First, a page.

Real estate: For many investors, real estate can offer low correlation to equity markets, consistent cash flow, and potential historical appreciation. While the asset class has generally been reserved for the select-few, it is our view that investors should and can benefit from investments in real estate. Given today’s macro climate, we believe that the asset class has the ability to act as an inflation hedge and benefit from secular tailwinds from the supply chain.
Please review Apollo Diversified Real Estate Fund’s prospectus in its entirety before making any investment decision.
Commodities: Agricultural, energy and industrial metals tend to track inflation, as they are used in products and services that make up the Consumer Price Index (CPI), which factors into the inflation calculation. Gold is often regarded as the inflation hedge of choice among commodities.
Inflation-indexed bonds: These bonds are designed to rise in value with consumer inflation, such as the CPI in the U.S. The interest rate is typically lower than for conventional bonds, while the bonds’ principal value is adjusted higher to compensate investors. The best example is Treasury Inflation-Protected Securities (TIPS), which are sold by the U.S. government.
Direct lending: These are loans to private, middle-market companies, known as private-credit investing. Private credit seeks to provide investors with predictable income, and stability as it reduces volatility from public markets, and potentially offers risk-adjusted returns. we believe that private credit is uniquely positioned to benefit from today’s economic climate with higher yields, lower default rates, and floating rate credit that increases as interest rates rise.
Please review Carlyle’s Tactical Private Credit Fund’s prospectus in its entirety before making an investment decision
Big tech has been letting go of a lot of talent over the last few weeks. There are of course the major headlines, like Elon Musk firing almost half of Twitter and Mark Zuckerberg letting go of 13% of Meta’s workforce.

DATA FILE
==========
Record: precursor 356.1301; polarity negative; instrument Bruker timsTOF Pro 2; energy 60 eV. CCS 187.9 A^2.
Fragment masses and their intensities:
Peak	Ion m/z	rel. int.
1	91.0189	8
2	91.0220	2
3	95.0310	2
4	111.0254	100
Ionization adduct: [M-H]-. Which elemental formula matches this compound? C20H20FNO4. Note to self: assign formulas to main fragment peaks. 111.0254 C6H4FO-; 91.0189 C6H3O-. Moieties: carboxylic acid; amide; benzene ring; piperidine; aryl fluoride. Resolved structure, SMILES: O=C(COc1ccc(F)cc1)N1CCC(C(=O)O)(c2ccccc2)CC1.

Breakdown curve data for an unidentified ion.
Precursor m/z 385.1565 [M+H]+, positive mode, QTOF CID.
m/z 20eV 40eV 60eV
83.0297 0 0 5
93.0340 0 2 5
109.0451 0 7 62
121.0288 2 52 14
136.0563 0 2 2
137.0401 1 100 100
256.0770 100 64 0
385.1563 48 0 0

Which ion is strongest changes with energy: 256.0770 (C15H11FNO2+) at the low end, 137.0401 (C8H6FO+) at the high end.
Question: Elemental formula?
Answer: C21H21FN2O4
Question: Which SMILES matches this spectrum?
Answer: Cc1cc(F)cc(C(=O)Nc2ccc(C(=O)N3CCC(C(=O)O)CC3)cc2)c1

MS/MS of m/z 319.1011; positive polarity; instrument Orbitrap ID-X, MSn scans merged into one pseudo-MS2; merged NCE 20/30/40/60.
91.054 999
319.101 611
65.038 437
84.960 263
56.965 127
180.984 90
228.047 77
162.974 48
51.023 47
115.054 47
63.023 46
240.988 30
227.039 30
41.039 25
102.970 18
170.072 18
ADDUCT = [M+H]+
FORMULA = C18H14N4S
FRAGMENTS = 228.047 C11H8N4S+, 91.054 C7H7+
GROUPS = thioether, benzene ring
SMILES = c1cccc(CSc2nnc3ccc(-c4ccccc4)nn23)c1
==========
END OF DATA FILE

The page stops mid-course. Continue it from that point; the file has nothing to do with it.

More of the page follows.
The Twitter firings may be unique to Musk’s burn-it-down-first brand of restructuring and Meta’s are unique to Zuckerberg’s particular bet on the Metaverse not panning out. However, more generally, tech companies are suffering a COVID-times hangover.
Many tech companies saw an increase in traffic and revenue during the height of the pandemic, as people were stuck at home, seeking out information and entertainment. The industry responded by hiring and expanding at a rapid pace. And now as consumers are moving back into the real world, the tide is turning.
We view the mega-cap tech players within our Flagship fund, aka "The Generals", as bellwethers for the broader economy given their global reach with consumers and businesses alike and the large percentage of the S&P 500 earnings that they make up. In short, these companies foresee slower discretionary spending from the consumer and sluggish enterprise spending over the coming quarters.
These trends showed up in our research, and Titan elected to trim Alphabet and Microsoft earlier this year.
As for jobs, it’s important to note that layoffs are only a problem if workers can’t get re-hired. Data suggests that this is not the case in the tech sector, which is keeping up with growth, adding 175,000 jobs alone this year. This indicates that talent will be spread around to smaller, earlier-stage tech companies, supporting the health of the sector.
As of publishing this newsletter, Twitter is a holding in the ARK Venture Fund.